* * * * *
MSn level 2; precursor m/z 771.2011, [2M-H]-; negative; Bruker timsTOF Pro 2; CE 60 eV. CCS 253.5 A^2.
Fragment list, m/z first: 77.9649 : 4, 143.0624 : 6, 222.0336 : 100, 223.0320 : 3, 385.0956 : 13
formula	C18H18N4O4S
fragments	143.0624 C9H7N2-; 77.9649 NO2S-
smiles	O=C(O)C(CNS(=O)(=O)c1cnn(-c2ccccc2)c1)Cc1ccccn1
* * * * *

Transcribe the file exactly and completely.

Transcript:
MSn level 2; precursor m/z 771.2011, [2M-H]-; negative; Bruker timsTOF Pro 2; CE 60 eV. CCS 253.5 A^2.
Fragment list, m/z first: 77.9649 : 4, 143.0624 : 6, 222.0336 : 100, 223.0320 : 3, 385.0956 : 13
formula	C18H18N4O4S
fragments	143.0624 C9H7N2-; 77.9649 NO2S-
smiles	O=C(O)C(CNS(=O)(=O)c1cnn(-c2ccccc2)c1)Cc1ccccn1